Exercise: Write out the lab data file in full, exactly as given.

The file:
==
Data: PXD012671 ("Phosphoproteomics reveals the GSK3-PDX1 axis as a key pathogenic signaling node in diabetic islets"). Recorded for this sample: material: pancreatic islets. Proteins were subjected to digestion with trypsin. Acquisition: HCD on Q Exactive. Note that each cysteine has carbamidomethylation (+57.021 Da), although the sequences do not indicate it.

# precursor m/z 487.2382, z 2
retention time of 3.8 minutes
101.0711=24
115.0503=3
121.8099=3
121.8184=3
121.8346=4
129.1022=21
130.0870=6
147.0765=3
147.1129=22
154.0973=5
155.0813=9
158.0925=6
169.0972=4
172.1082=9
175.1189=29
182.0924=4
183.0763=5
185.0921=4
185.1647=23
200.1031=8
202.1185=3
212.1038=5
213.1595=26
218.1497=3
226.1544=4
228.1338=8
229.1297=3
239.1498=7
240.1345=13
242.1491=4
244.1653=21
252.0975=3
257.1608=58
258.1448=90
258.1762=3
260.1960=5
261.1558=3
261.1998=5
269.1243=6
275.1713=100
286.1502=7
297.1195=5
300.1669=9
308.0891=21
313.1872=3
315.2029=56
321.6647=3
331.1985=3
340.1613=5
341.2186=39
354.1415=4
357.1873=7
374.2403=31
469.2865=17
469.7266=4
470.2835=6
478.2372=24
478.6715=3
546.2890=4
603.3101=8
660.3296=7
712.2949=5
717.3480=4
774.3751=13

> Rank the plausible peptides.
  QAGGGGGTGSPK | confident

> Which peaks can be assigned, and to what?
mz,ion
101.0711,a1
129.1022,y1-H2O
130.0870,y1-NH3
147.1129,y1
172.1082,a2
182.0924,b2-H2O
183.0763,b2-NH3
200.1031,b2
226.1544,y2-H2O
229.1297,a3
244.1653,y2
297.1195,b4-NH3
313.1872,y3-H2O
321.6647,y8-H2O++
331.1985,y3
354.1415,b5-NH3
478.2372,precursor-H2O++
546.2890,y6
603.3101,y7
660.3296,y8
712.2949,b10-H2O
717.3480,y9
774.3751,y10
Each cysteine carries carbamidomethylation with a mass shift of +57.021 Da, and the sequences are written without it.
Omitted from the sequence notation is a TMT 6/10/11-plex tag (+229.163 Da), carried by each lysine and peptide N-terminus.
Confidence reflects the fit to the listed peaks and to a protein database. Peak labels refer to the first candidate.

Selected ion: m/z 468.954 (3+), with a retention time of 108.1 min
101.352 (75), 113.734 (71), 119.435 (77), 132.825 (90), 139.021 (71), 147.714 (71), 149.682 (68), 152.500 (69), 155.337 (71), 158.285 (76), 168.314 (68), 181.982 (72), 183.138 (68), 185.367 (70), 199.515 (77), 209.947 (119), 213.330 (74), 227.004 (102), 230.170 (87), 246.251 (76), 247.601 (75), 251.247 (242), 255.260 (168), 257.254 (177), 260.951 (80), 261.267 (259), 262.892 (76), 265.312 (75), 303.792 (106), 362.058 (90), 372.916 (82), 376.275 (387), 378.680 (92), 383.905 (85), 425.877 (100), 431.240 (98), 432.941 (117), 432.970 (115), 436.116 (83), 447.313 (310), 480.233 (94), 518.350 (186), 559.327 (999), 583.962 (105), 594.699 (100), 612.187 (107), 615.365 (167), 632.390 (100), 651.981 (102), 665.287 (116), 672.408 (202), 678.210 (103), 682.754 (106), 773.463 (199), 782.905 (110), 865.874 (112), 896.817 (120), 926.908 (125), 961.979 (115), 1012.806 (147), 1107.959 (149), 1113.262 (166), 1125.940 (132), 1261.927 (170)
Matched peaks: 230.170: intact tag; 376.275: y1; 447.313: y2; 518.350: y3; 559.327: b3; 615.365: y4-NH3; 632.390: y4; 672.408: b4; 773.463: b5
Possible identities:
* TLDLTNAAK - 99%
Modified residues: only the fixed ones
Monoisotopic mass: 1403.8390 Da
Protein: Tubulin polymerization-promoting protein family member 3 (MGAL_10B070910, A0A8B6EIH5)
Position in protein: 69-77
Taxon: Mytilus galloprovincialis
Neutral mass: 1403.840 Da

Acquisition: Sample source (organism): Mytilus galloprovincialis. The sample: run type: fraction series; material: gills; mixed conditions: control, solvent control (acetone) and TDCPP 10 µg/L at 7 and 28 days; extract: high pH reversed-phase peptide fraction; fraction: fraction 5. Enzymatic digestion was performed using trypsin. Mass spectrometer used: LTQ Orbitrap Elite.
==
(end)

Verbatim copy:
Data: PXD012671 ("Phosphoproteomics reveals the GSK3-PDX1 axis as a key pathogenic signaling node in diabetic islets"). Recorded for this sample: material: pancreatic islets. Proteins were subjected to digestion with trypsin. Acquisition: HCD on Q Exactive. Note that each cysteine has carbamidomethylation (+57.021 Da), although the sequences do not indicate it.

# precursor m/z 487.2382, z 2
retention time of 3.8 minutes
101.0711=24
115.0503=3
121.8099=3
121.8184=3
121.8346=4
129.1022=21
130.0870=6
147.0765=3
147.1129=22
154.0973=5
155.0813=9
158.0925=6
169.0972=4
172.1082=9
175.1189=29
182.0924=4
183.0763=5
185.0921=4
185.1647=23
200.1031=8
202.1185=3
212.1038=5
213.1595=26
218.1497=3
226.1544=4
228.1338=8
229.1297=3
239.1498=7
240.1345=13
242.1491=4
244.1653=21
252.0975=3
257.1608=58
258.1448=90
258.1762=3
260.1960=5
261.1558=3
261.1998=5
269.1243=6
275.1713=100
286.1502=7
297.1195=5
300.1669=9
308.0891=21
313.1872=3
315.2029=56
321.6647=3
331.1985=3
340.1613=5
341.2186=39
354.1415=4
357.1873=7
374.2403=31
469.2865=17
469.7266=4
470.2835=6
478.2372=24
478.6715=3
546.2890=4
603.3101=8
660.3296=7
712.2949=5
717.3480=4
774.3751=13

> Rank the plausible peptides.
  QAGGGGGTGSPK | confident

> Which peaks can be assigned, and to what?
mz,ion
101.0711,a1
129.1022,y1-H2O
130.0870,y1-NH3
147.1129,y1
172.1082,a2
182.0924,b2-H2O
183.0763,b2-NH3
200.1031,b2
226.1544,y2-H2O
229.1297,a3
244.1653,y2
297.1195,b4-NH3
313.1872,y3-H2O
321.6647,y8-H2O++
331.1985,y3
354.1415,b5-NH3
478.2372,precursor-H2O++
546.2890,y6
603.3101,y7
660.3296,y8
712.2949,b10-H2O
717.3480,y9
774.3751,y10
Each cysteine carries carbamidomethylation with a mass shift of +57.021 Da, and the sequences are written without it.
Omitted from the sequence notation is a TMT 6/10/11-plex tag (+229.163 Da), carried by each lysine and peptide N-terminus.
Confidence reflects the fit to the listed peaks and to a protein database. Peak labels refer to the first candidate.

Selected ion: m/z 468.954 (3+), with a retention time of 108.1 min
101.352 (75), 113.734 (71), 119.435 (77), 132.825 (90), 139.021 (71), 147.714 (71), 149.682 (68), 152.500 (69), 155.337 (71), 158.285 (76), 168.314 (68), 181.982 (72), 183.138 (68), 185.367 (70), 199.515 (77), 209.947 (119), 213.330 (74), 227.004 (102), 230.170 (87), 246.251 (76), 247.601 (75), 251.247 (242), 255.260 (168), 257.254 (177), 260.951 (80), 261.267 (259), 262.892 (76), 265.312 (75), 303.792 (106), 362.058 (90), 372.916 (82), 376.275 (387), 378.680 (92), 383.905 (85), 425.877 (100), 431.240 (98), 432.941 (117), 432.970 (115), 436.116 (83), 447.313 (310), 480.233 (94), 518.350 (186), 559.327 (999), 583.962 (105), 594.699 (100), 612.187 (107), 615.365 (167), 632.390 (100), 651.981 (102), 665.287 (116), 672.408 (202), 678.210 (103), 682.754 (106), 773.463 (199), 782.905 (110), 865.874 (112), 896.817 (120), 926.908 (125), 961.979 (115), 1012.806 (147), 1107.959 (149), 1113.262 (166), 1125.940 (132), 1261.927 (170)
Matched peaks: 230.170: intact tag; 376.275: y1; 447.313: y2; 518.350: y3; 559.327: b3; 615.365: y4-NH3; 632.390: y4; 672.408: b4; 773.463: b5
Possible identities:
* TLDLTNAAK - 99%
Modified residues: only the fixed ones
Monoisotopic mass: 1403.8390 Da
Protein: Tubulin polymerization-promoting protein family member 3 (MGAL_10B070910, A0A8B6EIH5)
Position in protein: 69-77
Taxon: Mytilus galloprovincialis
Neutral mass: 1403.840 Da

Acquisition: Sample source (organism): Mytilus galloprovincialis. The sample: run type: fraction series; material: gills; mixed conditions: control, solvent control (acetone) and TDCPP 10 µg/L at 7 and 28 days; extract: high pH reversed-phase peptide fraction; fraction: fraction 5. Enzymatic digestion was performed using trypsin. Mass spectrometer used: LTQ Orbitrap Elite.